Zimbabwe: Zim Safari Hunting Generates U.S $40 Million Per Annum

GOVERNMENT has lifted a country-wide ban on lion, elephant, and leopard hunting that was imposed after the death of Cecil the lion’s death in the hands of an American hunter.

This emerged as the Zimbabwe Parks and Wildlife Management Authority (ZPWMA) announced that the country’s safari hunting sector was generating US$40 million annually, money that was being reinvested into wildlife conservation.

“We are talking of not less than US$40 million throughout the whole country per annum,” ZPWMA director-general, Edson Chidziya said at a press conference on Friday last week.

The remarks came following the controversial killing of Zimbabwe’s iconic lion Cecil by an American dentist, Walter James Palmer on July 1.

The furore that emerged a few weeks ago following disclosure of the death led to a country-wide ban on hunting.

The parks and wildlife authority also suspended hunting with a bow and arrows, which Palmer had used to injure Cecil before eventually gunning him down a few days later.

Use of bow and arrows will now require permission from the authority’s head.

Trophy hunting experts raised concerns over the loopholes within the country’s wildlife sector indicating that it is subject to manipulation from international hunting syndicates.

The experts are of the view that Zimbabwe is generating less than it should from trophy hunting as international hunters connive with local conservancy operators to undervalue the killing of priced animals.

The American dentist is said to have paid US$55 000 to hunt but it turns out that the lion that he eventually killed was a major tourist attraction in Hwange National Park and it was worth over US$100,000.

Chidziya warned that revenue generated through trophy hunting could dwindle owing to stricter domestic measures and restrictions issued in terms of importation of main tourist attractions such as elephants and lions.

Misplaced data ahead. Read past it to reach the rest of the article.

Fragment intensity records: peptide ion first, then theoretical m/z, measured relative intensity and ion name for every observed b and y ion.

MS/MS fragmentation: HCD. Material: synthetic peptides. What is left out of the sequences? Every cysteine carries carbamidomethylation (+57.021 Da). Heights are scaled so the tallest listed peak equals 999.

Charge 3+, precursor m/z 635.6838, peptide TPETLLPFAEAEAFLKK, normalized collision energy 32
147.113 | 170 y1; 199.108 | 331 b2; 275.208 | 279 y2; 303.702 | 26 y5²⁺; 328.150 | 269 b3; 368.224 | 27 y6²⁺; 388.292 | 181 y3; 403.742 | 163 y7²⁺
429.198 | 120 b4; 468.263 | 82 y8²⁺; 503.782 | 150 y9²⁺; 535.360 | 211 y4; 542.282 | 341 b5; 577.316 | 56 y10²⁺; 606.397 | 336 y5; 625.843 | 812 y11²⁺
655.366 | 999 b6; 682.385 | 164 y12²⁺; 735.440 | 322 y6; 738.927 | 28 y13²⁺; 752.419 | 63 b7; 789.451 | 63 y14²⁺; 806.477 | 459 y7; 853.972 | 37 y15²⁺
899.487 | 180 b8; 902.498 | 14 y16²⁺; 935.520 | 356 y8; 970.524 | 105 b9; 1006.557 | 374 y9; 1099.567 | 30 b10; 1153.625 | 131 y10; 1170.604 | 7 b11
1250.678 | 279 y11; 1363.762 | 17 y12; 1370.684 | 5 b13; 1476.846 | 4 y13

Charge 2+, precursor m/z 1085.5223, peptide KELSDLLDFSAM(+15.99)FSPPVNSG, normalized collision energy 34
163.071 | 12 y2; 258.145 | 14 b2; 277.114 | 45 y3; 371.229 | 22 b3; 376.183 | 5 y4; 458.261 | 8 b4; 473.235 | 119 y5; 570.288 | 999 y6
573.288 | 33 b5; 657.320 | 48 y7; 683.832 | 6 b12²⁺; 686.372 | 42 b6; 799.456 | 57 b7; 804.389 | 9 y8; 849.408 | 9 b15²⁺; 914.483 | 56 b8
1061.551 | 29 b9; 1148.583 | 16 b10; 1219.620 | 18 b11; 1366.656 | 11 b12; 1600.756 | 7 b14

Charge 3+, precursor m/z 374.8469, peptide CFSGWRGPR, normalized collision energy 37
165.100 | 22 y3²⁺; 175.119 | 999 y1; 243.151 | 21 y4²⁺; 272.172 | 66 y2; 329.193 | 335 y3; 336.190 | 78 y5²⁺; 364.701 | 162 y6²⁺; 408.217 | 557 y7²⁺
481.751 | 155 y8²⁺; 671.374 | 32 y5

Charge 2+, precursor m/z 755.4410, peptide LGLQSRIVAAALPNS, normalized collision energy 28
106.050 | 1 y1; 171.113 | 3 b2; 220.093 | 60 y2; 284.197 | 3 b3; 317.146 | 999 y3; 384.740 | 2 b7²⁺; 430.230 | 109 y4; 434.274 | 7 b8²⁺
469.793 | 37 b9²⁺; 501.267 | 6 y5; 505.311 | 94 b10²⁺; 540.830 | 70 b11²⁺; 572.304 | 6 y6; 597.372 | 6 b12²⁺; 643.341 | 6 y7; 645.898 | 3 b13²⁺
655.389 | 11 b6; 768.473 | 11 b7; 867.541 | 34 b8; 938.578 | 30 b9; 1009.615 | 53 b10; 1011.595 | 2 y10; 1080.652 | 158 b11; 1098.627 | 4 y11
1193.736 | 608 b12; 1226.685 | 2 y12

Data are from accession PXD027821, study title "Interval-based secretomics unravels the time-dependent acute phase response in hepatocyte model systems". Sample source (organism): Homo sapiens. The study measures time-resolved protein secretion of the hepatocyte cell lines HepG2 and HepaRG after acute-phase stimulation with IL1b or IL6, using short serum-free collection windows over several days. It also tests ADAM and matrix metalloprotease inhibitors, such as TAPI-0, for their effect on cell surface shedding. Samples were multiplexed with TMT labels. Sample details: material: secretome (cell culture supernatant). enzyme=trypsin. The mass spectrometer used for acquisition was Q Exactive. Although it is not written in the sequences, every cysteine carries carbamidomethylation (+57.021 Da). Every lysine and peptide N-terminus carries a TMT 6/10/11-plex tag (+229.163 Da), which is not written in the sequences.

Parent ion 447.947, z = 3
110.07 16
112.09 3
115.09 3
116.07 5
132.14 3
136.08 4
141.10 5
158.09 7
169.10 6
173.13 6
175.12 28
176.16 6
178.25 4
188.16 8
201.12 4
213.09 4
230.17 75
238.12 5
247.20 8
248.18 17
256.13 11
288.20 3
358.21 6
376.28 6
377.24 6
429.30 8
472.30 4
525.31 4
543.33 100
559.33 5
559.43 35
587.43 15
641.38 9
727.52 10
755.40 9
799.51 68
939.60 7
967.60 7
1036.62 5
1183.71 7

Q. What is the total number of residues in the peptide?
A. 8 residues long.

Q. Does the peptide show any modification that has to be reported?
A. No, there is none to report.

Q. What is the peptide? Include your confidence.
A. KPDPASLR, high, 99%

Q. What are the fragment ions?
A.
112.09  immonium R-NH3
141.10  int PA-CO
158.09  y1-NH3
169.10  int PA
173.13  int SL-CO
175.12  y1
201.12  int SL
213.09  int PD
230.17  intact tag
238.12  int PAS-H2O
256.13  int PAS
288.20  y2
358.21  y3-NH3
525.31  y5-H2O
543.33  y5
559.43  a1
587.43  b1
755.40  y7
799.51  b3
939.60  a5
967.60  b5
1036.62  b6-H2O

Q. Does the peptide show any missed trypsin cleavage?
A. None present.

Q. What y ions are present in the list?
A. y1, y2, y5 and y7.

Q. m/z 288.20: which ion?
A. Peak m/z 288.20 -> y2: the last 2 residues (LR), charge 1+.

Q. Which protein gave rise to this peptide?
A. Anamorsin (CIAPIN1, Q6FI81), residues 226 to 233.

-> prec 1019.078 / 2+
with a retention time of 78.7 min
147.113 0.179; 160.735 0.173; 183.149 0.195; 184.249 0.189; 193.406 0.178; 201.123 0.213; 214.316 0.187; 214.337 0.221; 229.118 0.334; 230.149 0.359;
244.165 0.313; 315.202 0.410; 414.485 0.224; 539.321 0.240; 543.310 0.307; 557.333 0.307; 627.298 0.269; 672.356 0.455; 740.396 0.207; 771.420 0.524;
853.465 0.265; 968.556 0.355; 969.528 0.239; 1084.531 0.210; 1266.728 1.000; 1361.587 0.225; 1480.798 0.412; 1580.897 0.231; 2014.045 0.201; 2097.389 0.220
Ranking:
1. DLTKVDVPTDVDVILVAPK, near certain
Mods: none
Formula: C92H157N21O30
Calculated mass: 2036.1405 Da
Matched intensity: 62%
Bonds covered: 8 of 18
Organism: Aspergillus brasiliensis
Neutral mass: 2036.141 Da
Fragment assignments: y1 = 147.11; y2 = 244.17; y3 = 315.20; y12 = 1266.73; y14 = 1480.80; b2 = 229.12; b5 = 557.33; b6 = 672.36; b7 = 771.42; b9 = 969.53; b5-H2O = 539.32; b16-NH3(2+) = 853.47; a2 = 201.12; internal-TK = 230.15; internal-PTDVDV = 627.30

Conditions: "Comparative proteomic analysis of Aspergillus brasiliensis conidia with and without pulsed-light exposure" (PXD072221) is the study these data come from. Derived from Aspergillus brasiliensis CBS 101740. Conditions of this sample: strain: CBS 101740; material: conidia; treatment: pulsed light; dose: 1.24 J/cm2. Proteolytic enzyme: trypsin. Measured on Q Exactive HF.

He added that the US$40 million currently realised through safari hunting was being ploughed back into the protection of the animals and conservancies.

“The authority at the moment is self-financing, so every penny that we generate basically goes back to conservation, because we need to put our people on the ground, we need to put boots on the ground to protect the very same species.

“So it includes everything that we do as you know outside the parks estates the Campfire programme is premised heavily in terms of sustainable conservation,” Chidziya said.

It would appear these concerns forced government to lift the ban, imposed on August 2, on hunting, but reports also suggest that the Zimbabwe Professional Hunters and Guides Association (ZPHGA) had privately lobbied government to reconsider its position.

“We are pleased to inform you that, following some useful discussions between operators and the relevant Zimbabwean authorities, the suspension has now been uplifted throughout the country,” a statement by ZPHGA to members said

There are still some exceptions to the lifted ban, namely the farm where Cecil was killed.

It also appears that hunting of ‘collared iconic animals’ is also banned, the statement said.